All is not well in Indianapolis. Through three games, the Peyton Manning-less Colts are winless, their starting quarterback belongs in retirement and speculation abounds that Jeff George could be the franchise savior. Did I mention things are not looking better in Indianapolis?
In addition to the aforementioned George, here are five QBs who could come to Indy's rescue...for the right price.
This may sound crazy, but hear me out.
The Eagles have a thing for stockpiling draft picks and developing young QBs. The Colts need a young QB who understands the NFL game and can develop behind an increasingly frail Peyton Manning. It may not be a match made in heaven, but marriages have been made to work with less.
At this point in his career, it would be fair to expect Kafka to manage an NFL game effectively, complete a large percentage of his short and medium throws and occasionally challenge a defense deep down field. With a solid offensive line, a veteran running back in Joseph Addai and the supremely talented Reggie Wayne already in place, everything in Indy is set for a QB like Kafka to have success.
The cost? Philadelphia would likely demand at least a second-round pick for Kafka, if they are willing to part with him at all. If the Colts were interested in including a young linebacker, like Kavell Conner, this deal would likely get done.
It may sound expensive, but Manning's health and career are both (increasingly) in doubt. Young QBs with solid fundamentals, good accuracy on high-percentage throws and who are coachable, don't exactly grow on trees.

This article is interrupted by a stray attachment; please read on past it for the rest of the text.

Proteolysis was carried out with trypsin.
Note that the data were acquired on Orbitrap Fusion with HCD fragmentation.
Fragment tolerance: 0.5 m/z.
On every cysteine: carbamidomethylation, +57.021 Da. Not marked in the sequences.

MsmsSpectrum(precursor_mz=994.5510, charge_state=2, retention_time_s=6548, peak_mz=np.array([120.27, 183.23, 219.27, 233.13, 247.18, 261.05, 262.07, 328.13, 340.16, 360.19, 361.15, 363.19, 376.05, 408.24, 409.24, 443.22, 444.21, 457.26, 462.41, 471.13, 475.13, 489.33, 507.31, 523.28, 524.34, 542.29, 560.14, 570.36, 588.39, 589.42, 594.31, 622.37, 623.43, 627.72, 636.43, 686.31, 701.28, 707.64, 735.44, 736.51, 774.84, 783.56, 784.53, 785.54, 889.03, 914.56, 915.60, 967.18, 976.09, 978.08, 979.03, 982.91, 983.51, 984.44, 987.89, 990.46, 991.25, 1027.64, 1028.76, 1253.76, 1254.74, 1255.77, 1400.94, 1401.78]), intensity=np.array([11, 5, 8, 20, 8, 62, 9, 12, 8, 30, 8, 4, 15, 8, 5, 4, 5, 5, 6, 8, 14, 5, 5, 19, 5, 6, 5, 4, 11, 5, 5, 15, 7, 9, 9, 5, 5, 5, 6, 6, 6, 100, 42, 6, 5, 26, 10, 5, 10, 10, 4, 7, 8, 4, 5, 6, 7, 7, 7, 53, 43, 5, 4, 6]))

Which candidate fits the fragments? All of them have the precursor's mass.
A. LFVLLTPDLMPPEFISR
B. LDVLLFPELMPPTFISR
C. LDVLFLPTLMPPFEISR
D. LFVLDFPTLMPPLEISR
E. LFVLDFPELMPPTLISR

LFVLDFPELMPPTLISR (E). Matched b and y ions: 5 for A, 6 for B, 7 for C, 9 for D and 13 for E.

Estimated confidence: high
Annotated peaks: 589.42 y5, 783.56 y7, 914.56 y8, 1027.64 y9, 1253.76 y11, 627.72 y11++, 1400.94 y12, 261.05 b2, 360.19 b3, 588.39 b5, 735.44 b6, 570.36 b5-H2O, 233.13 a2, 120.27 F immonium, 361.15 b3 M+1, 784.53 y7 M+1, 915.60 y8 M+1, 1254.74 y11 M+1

Yes, we all know David Garrard has publicly stated he does not want to be a stop-gap quarterback. If he goes back on his word, it would be the first time in recorded history that someone has done an about-face in the media.
At this point in his career (actually, at every point in his career), Garrard is little more than a stop-gap solution. He doesn't possess the football IQ, the physical tools or the intangibles to be more than a mediocre starter or a solid backup.
However, given Indy's current situation, Garrard could be the best thing for the team. He's capable of putting up solid numbers if he's given a solid running game (hello, Joseph Addai) and more than one threat in the passing game.
Don't expect Garrard to be this season's Michael Vick, but should he come to Indy, it isn't unreasonable to expect Garrard to post a rating in the mid-80s, a 60 percent completion percentage and a positive TD-to-INT ratio.
Jeff George may not be the best option at QB for the Colts, but at this point, he's an option. That's how bad things are in Indy.
George does have a strong arm and is still in excellent shape. He's been around the NFL game long enough to know just about every offensive scheme there is.
More importantly, he's better than Curtis Painter.
Beyond those things, there really is no compelling reason to sign George. He's a 43-year-old QB who never delivered on the promise that made him the No.1 overall pick in 1990. He does possess a strong arm and quite a bit of veteran savvy, but no one is sure if he'll be able to handle the physical pounding that comes with being an NFL starting QB.